Old Hotel to get Transplant from Other Historic Kent Building
Former C.L. Gougler headquarters, to be demolished, will donate woodwork, fixtures
One soon to be demolished historic Kent landmark will help give new life to another historic Kent building.
Some light fixtures and oak molding and trim from the former C.L. Gougler and Machine Co. headquarters on Lake Street — now vacant and owned by Furukawa Rock Drill USA — will be salvaged from the building before it's demolished and used to restore parts of the old Kent hotel.
Jeff Crane, president of Furukawa Rock Drill USA, said he was happy to donate the usable materials to Ron Burbick, the owner of the old hotel, to be used in its restoration.
"The architectural period is similar," Crane said.
The old hotel was built in 1919, and Crane said the Gougler headquarters, built by Charles L. Gougler, rose around the same time as the hotel.
Crane said he wanted to offer to Burbick whatever could be salvaged from the building, which he hopes to have crews razing before the end of 2011. Furukawa's Japanese parent company has given the go ahead for demolition of several buildings on the Lake Street property. FRD bought the remnants of the Gougler company and its complex in 1990.
The Gougler building itself is historic for its role as one of Kent's largest manufacturers. At its peak, C.L. Gougler and Machine operated 10 different plants across Kent and employed 1,500 people.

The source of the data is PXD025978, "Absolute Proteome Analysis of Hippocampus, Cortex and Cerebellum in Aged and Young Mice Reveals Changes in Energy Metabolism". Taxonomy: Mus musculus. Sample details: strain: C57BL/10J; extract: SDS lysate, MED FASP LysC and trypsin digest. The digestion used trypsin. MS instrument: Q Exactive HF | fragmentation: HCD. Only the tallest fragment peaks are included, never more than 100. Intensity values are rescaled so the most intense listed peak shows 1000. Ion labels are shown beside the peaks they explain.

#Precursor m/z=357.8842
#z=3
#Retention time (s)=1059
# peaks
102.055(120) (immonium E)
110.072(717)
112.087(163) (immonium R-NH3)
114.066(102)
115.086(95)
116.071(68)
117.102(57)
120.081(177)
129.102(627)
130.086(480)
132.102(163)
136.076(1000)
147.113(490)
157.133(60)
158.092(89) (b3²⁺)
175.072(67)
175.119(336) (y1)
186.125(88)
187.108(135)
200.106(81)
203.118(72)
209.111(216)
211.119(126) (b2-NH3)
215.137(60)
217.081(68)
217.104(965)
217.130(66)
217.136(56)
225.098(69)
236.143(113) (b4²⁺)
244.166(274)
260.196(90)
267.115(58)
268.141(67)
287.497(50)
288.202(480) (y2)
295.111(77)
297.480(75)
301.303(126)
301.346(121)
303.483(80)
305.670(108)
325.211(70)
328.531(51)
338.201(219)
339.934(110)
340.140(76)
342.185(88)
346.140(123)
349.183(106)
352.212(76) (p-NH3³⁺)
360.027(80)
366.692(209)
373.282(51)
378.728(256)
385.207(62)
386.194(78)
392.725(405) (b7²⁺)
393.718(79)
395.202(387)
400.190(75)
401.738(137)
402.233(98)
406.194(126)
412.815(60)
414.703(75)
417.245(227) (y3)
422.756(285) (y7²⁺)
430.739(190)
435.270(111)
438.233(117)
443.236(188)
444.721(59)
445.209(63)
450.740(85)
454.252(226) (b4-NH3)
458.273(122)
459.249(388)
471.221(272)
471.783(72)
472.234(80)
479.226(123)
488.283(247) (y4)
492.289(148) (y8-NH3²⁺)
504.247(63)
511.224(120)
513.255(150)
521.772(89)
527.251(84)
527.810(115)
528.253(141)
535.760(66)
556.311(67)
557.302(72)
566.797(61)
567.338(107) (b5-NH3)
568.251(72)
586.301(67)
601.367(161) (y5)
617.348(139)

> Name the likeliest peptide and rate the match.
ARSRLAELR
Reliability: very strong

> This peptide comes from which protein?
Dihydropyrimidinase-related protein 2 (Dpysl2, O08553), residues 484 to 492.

Burbick said he will be able to repurpose most of the Gougler building's art-deco light fixtures for the old hotel.
"We’re really going to totally disassemble Charlie Gougler’s offices, conference room and another office over there," Burbick said. "That will become the new home of the (Kent) chamber of commerce."
Burbick said the chamber, which plans to relocate to the old hotel once restoration is finished, was going to move into three offices almost the exact same size as the Gougler offices he's salvaging.
"So it’s really a perfect fit," he said. "These three offices are really nice oak."
Crane said he'd like to send along a framed portrait or sketch of Gougler with the woodwork so the donation is noted as part of the restoration.
The salvage-to-restoration effort is one Burbick would like to see duplicated as he works to restore the old hotel, which he officially acquired from the city last week.
"We hope to be able to use as much as we can from wherever, as long as it fits, obviously," he said. "There’s two or three other pieces of buildings that I have my eye on that we hope to be able to take and salvage and use in the old hotel."
As part of the hotel sale, Burbick said he would invest between $500,000 and $750,000 of his own money in the building, which will be owned by his non-profit. The actual restoration is estimated to cost around $3.6 million — excluding purchase price — and Burbick hopes to raise $3 million from other non-profit and community based organizations, and a fund also will be established at Home Savings Bank so residents can donate any amount to the restoration.
Burbick will make his first official, public request for support for the restoration at a Kent Rotary meeting today.
"Surprisingly I’ve already raised over a quarter of a million dollars ... I can’t divulge the donors yet," he said.